“They said they’re afraid of you a lot of the time.”

 “Afraid of me. Yeah right.”

 “Kaitlin said sometimes when you’re lying on the couch she thinks you’re dead.”

 “You talked to her? Did she ask about me? How did she look? Is her knee still bleeding?”

 “She’s safe, Mister King. I promise.”

 “They’re not telling you the whole story. I mean, they’re little girls. They don’t see things the way you and I do. They’re not with my mother or mother-in-law, are they?”

 “No. They’re with Marianne Pribanue, a social worker.”

 “Oh yeah, you told me that. I forgot for a second, but now I remember.”

 “It’s okay.”

 “My wife’s name was Marianne. Did you know that?”

 “Tell me what happened when you arrived at the parade.”

 “A few people were sitting in plastic chairs and there were lots of people speaking Spanish which didn’t surprise me as much as it angered me because it’s like America’s birthday and shouldn’t we all be speaking English on that day, and then some African American family plopped down beside us but they didn’t stay very long, because the mother said something about being smelly or stinky or something strange like that.”

 “You thought she said smelly or stinky?”

 “We were sitting there awaiting the first float and the older girls were knocking their knees together and Abby was fussing between my legs. Then Carlie mentioned wanting a lollipop and Kaitlyn said she loved marching bands which made me happy since that’s what I do for a living and I knew she really meant it.”

 “Did she say stinky or smelly?”

 “I don’t know. Floats and streamers started passing by and all the kids were screaming and grabbing candy from the ground. Usual parade stuff. I was just thrilled to see the older girls doing something besides sitting in their rooms or asking me questions about cancer that I don’t know any of the answers. I’m no doctor. I teach spoiled rich kids without rhythm to play the drums.”

 “Then what happened?”

 “The girls said they were hungry so I went for food.”

 “Did you leave the girls by themselves?”

 “They weren’t alone. Those Spanish speaking people were still there and I distinctly remember asking the lady in a blue bonnet to keep an eye on them.”

 “So you do remember leaving?”

 “Kaitlin said she was sick of candy and Carlie kept begging for a corn dog with lots of ketchup. She loves ketchup. Kaitlyn prefers mustard like her mother and I’m not sure what Abby likes yet, but yeah, they said they were hungry and a good father doesn’t let his girls go hungry.”

 “Do you remember how long you were gone?”

 “I told you, a couple of minutes, maybe two. Five minutes tops. No more than a blink. And the whole time the tall vendor guy was breading the corn dogs I was looking at them over my shoulder.”

 “The girls said you were gone for more than an hour.”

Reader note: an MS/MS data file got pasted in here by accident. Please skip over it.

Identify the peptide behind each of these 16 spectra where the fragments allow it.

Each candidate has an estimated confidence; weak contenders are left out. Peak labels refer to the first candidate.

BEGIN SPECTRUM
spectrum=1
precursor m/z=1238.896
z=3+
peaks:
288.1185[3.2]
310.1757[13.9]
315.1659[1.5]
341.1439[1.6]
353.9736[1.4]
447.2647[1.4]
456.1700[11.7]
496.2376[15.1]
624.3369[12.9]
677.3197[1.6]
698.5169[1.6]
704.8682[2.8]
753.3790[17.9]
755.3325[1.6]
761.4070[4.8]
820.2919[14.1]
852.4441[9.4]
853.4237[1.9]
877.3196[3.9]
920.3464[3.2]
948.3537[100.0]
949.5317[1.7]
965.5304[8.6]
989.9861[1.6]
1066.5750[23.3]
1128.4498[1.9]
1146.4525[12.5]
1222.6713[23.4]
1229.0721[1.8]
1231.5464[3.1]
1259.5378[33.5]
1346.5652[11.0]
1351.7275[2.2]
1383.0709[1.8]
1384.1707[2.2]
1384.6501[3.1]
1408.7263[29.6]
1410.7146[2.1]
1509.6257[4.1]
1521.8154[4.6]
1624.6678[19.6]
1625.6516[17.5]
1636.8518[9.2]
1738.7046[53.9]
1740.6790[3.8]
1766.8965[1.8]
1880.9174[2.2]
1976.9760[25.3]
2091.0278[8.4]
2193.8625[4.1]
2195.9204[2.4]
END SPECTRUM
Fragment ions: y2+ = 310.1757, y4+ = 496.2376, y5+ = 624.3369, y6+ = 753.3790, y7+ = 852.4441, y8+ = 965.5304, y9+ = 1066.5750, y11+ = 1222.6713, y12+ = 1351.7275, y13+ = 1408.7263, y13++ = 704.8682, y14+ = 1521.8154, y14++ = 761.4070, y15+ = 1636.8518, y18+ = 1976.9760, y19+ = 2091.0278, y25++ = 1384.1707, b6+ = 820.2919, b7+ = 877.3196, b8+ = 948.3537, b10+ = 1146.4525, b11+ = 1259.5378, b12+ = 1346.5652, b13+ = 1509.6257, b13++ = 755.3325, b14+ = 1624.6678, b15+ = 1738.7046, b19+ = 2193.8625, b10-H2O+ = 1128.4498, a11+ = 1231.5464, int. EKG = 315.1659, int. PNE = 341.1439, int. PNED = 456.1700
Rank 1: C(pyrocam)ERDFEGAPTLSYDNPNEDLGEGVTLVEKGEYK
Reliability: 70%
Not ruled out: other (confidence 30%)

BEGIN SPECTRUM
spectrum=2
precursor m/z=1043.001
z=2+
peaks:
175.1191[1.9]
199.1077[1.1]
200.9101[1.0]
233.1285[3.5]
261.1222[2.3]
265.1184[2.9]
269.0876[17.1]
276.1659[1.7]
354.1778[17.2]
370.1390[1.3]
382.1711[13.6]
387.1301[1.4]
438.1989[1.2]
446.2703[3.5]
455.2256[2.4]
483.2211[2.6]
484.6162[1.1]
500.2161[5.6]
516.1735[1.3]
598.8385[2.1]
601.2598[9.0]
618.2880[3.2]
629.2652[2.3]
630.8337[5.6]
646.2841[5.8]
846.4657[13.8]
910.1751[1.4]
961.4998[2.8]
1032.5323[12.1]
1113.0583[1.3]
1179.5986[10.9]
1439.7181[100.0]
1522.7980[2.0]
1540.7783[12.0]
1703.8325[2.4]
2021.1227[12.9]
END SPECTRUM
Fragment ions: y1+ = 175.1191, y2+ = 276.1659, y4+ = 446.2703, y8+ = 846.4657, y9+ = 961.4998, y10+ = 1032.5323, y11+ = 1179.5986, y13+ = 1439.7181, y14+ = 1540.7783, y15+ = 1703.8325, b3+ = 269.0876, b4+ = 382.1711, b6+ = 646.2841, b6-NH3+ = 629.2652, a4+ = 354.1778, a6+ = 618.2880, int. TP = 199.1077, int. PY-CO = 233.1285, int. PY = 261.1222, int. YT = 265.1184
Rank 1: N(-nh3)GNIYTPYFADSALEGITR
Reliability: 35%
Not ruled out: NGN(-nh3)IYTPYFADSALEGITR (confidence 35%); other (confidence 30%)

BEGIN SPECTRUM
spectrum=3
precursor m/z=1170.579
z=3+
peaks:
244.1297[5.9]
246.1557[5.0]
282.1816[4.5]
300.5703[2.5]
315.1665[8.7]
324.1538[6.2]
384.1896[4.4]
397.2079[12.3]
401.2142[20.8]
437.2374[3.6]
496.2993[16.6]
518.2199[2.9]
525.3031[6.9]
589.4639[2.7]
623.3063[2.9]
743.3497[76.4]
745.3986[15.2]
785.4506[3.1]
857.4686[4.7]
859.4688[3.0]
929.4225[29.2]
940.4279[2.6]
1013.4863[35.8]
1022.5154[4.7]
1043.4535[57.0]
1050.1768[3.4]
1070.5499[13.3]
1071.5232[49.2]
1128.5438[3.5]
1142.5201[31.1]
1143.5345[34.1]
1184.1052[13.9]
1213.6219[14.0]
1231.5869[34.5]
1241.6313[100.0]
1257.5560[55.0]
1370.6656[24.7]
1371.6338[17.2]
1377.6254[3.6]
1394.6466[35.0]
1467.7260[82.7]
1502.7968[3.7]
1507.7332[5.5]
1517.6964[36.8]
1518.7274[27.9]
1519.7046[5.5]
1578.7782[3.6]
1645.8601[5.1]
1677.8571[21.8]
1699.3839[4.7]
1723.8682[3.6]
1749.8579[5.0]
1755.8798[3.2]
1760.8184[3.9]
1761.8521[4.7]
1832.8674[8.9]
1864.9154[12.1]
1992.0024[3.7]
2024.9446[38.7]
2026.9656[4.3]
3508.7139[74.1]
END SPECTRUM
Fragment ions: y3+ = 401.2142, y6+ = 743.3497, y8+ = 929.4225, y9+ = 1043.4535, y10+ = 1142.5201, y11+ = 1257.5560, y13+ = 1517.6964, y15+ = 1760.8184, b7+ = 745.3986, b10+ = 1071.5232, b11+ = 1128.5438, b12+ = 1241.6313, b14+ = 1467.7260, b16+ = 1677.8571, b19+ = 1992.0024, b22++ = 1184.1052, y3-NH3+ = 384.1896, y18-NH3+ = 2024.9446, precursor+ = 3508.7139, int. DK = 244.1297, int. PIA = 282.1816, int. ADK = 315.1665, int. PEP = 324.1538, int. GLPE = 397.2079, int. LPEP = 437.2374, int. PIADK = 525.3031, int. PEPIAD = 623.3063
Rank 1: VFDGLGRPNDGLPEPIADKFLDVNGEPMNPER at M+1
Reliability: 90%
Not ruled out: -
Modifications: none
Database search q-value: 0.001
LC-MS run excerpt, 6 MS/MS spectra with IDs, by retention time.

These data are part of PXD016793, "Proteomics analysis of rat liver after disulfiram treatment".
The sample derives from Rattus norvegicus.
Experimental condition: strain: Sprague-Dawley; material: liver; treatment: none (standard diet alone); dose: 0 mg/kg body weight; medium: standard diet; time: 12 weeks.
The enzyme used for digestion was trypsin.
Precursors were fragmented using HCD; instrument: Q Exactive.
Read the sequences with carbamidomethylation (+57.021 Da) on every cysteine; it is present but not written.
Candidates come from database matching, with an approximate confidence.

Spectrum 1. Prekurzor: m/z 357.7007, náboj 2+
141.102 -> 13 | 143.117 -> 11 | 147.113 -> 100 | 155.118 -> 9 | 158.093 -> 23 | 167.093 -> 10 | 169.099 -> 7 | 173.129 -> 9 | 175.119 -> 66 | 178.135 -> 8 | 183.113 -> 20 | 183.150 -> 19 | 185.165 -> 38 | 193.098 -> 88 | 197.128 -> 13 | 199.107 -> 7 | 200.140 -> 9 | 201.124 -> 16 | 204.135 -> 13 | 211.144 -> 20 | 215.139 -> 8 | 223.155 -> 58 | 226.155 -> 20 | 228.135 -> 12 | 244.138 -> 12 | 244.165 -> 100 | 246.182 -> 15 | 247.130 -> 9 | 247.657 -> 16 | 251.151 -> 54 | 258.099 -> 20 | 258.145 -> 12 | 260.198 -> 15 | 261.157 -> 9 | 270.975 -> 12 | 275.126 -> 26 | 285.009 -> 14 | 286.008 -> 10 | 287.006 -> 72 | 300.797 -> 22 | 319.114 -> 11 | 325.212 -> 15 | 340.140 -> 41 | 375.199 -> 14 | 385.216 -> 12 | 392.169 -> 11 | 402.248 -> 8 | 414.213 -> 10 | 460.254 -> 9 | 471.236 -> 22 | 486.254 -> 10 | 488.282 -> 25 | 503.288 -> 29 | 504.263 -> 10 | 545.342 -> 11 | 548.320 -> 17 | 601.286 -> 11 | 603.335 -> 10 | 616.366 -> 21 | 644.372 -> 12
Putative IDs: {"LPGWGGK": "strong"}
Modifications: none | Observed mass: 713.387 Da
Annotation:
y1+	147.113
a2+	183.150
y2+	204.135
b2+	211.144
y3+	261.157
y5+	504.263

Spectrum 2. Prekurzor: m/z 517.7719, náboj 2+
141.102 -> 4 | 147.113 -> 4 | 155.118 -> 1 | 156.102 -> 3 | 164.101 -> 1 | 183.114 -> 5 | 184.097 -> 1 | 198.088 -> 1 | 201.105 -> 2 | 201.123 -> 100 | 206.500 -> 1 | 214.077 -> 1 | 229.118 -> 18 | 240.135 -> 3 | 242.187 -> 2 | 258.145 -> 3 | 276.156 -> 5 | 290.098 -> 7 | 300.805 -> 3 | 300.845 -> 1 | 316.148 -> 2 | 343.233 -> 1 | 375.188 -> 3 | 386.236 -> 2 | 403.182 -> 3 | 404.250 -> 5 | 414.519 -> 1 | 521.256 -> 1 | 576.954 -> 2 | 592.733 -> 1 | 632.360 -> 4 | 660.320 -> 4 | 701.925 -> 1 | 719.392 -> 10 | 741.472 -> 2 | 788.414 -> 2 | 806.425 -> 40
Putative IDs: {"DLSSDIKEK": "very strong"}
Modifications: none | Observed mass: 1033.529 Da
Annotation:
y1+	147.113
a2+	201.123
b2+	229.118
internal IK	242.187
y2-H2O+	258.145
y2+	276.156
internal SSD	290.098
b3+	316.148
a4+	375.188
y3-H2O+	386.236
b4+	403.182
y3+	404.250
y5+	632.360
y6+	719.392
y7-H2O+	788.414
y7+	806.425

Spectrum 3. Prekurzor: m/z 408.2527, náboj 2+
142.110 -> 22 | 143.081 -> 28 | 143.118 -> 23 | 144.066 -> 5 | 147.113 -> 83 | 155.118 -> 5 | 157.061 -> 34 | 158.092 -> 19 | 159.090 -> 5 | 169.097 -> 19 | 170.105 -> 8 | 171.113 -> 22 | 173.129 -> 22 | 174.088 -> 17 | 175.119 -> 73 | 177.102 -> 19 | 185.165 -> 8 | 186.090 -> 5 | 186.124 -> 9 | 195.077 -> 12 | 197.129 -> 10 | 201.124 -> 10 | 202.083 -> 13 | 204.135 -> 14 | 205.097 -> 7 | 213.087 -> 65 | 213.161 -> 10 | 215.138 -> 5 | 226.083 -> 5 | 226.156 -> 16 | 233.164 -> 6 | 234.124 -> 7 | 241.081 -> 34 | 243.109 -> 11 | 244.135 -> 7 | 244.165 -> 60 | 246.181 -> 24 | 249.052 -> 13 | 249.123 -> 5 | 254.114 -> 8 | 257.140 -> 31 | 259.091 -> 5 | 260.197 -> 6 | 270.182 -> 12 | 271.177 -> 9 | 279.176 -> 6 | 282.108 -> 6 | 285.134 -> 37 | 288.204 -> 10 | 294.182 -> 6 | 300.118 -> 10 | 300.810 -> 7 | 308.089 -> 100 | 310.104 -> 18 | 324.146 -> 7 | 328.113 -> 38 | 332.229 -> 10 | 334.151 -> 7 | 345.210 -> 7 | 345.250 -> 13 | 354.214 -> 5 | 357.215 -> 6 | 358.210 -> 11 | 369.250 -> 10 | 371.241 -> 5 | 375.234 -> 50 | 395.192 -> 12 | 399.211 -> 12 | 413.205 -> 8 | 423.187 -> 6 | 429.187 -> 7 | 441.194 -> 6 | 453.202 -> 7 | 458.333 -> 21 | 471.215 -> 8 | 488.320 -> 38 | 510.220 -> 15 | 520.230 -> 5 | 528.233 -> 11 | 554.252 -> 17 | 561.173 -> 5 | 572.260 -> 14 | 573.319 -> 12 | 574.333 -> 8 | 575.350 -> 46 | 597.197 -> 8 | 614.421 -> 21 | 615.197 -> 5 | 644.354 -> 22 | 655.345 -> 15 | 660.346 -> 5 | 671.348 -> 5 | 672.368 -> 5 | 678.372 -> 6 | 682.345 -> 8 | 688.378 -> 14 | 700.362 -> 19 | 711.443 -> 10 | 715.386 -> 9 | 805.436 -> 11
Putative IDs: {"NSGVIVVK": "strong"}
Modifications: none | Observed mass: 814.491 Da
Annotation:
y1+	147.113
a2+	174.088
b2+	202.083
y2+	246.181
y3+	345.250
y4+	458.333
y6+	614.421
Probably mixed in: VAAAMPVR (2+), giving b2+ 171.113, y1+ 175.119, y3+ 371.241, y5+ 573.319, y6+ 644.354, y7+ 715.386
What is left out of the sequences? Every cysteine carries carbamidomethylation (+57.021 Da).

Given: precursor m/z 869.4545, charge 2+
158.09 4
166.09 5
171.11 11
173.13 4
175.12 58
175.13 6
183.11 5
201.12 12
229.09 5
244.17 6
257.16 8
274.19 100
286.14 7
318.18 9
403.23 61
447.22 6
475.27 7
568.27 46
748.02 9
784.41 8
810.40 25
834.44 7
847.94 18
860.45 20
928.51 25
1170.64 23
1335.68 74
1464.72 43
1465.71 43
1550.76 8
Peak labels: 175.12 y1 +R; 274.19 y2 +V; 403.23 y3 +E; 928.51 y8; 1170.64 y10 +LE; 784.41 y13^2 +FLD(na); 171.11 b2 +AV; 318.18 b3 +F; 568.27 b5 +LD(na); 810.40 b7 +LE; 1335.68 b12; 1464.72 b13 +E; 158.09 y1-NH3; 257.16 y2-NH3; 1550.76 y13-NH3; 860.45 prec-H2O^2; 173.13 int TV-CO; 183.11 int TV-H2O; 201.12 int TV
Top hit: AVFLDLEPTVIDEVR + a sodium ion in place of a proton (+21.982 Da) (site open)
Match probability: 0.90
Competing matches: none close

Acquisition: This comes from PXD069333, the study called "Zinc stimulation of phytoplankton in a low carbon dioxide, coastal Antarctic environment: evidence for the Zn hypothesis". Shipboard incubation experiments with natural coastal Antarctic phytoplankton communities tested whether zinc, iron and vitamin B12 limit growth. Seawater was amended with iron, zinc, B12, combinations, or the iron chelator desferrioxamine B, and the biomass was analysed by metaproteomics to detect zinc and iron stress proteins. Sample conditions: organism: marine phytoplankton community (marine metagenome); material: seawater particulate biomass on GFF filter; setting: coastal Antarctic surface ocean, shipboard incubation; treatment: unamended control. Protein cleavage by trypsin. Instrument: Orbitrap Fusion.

“They’re mistaken.”

 “Tons of eyewitnesses said the same thing.”

 “They’re lying. I distinctly remember the short vendor lady in the red hat was deep frying cheese curds which is why I blew on them so hard when I walked back and that’s when I heard everyone screaming that a little girl had fallen into the drain.”

 “So which is it? Vendor guy or vendor lady?”


 “You first said it was a tall vendor guy and then you changed it to short vendor lady.”

 “Vendor person. I don’t know. They all look the same.”

 “Eyewitnesses said you weren’t holding any food in your hands when you returned.”

 “I knew they couldn’t be screaming about Abby. I knew it had to be somebody else’s baby. I knew my wife was watching down on us from heaven and that she wouldn’t let anything else bad happen to us.”

 “Eyewitnesses said you were shirtless when you did return.”

 “We all wear shirts all the goddamn time. Why does no one believe me?”

 “They said you were panting really hard and super sweaty, Mister King. Mister King. Mister King!”


 “You were snoring.”

 “Marianne said I didn’t snore.”

 “Are you okay to continue?”

 “Like you care.”

 “We’re almost finished. Stay with me, okay.”

 “I wish you’d stop accusing me of doing something wrong. You know what? I’m done with you. I mean, you won’t even let see my other girls so why in the hell should I help you, when you won’t help me.”

 “I can leave if that’s what you want.”

 “Where are you going? Come back. Okay, fine, I’ll tell you more. Just please don’t leave me alone.”

 “Hello Mister King, I’m detective Marianne West. May I sit with you?”

 “It’s your room.”

 “Would you like some water?”

 “They gave me a sandwich and an apple earlier. Call me Barney.”

 “They who?”

 “Where are you all coming in from anyway?”

 “All who?”

 “You didn’t see the lady who just left?”

 “I’m the first person to come in here.”

 “She was just here. Blonde hair, green eyes, fashionable and orderly, just like my wife, Marianne.”

 “Excuse me, Mister King.”

 “Where are you going? Come back. Okay, fine, I’ll tell you more. Just please don’t leave me alone.”

 “Hello Mister King. I’m detective Marianne Atridge. May I sit with you?”

 “Stop tormenting me. All of you. I know who you are and I know what you’re doing.”

 “Hello Mister King. I’m detective Marianne Whitmore. May I sit with you?”

 “What do you want? You want me to admit that I pushed her in the drain and ran away. You want me to say I’m sorry, well I’m not sorry. You want me to say I failed them, fine, I failed them, but I don’t see it that way. I see it like I saved them, like I saved all of us from living life without you, which I can’t do, if you really want to know the truth. Well, do you? Do you?”